was returned to the army of the James.
's triple column had advanced three miles, the vanguard of each corps discovered that Lee
had already withdrawn from Amelia
had anticipated, the rebels had moved in the night, and were endeavoring to pass around the national left, marching by the Deatonsville road, in the direction of Farmville
A column of rebel infantry with a wagon train could be distinctly seen not more than a mile and a half from the left of the Second corps.
thus confessed his inability to make his way to Johnston
by the road of his own selection, and could no longer hope to join him by any road whatever.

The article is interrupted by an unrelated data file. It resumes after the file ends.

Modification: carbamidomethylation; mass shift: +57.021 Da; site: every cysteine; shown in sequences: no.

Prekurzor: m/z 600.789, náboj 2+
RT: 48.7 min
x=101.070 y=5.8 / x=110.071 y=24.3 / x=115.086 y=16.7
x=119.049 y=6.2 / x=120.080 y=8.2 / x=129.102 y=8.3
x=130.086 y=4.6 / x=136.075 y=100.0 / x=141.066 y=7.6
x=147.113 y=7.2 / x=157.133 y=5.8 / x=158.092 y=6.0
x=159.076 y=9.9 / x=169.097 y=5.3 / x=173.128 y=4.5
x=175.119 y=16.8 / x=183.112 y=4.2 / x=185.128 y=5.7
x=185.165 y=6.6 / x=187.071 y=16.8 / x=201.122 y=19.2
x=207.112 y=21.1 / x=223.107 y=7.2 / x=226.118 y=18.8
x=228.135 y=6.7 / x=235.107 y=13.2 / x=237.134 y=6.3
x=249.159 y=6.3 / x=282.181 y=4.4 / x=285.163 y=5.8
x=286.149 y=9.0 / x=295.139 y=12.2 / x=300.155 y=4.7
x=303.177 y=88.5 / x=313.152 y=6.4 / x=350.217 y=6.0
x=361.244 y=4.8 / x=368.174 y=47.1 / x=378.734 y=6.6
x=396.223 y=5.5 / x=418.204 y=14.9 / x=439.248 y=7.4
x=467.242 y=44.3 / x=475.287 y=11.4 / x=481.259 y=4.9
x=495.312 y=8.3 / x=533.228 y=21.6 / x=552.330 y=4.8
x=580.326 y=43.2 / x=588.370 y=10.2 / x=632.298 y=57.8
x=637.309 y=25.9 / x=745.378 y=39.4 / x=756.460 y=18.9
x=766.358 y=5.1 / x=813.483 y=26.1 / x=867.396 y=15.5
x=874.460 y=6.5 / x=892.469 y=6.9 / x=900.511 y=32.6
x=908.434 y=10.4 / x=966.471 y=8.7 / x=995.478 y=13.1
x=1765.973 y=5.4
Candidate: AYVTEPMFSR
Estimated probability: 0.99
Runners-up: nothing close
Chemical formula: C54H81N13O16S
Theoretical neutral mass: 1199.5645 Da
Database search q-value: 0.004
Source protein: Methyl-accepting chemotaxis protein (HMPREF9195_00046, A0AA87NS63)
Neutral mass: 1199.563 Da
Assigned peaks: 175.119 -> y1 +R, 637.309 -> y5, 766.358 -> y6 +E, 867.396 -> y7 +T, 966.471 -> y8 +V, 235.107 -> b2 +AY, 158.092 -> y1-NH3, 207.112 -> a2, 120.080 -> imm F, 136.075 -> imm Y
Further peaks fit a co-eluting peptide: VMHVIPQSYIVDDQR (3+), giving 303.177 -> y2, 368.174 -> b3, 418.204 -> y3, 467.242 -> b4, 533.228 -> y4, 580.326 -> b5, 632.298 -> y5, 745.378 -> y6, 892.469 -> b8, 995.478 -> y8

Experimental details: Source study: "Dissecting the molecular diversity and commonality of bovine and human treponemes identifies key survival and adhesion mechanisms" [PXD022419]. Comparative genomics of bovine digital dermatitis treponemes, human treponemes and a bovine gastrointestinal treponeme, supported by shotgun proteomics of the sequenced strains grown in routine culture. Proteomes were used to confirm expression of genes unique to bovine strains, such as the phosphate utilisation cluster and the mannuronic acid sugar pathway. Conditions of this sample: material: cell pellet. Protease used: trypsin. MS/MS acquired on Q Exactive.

The whole plan of the retreat had failed.
The rebel columns now must head for Lynchburg
, where there were still some few supplies, and from which point Lee
perhaps had visions of scattering his forces in the mountains to keep up a partisan war. But Lynchburg
is sixty miles from Amelia
, and at Farmville
must be recrossed.
was marching now by a road parallel with Grant
, only five miles distant, with his flank exposed to attack and his retreating column liable to be cut in pieces and destroyed in detail.
With the hope of reaching Burksville
must have vanished all hope of saving his army.
, he by this time knew, was not likely to slacken pursuit, or to leave any avenue of escape between the national columns.
The Confederacy itself was utterly broken, its president a fugitive, its capital in ruins.
All that military honor or loyalty to his cause demanded had been performed, and every life lost after this time was needlessly sacrificed by Lee
. All the suffering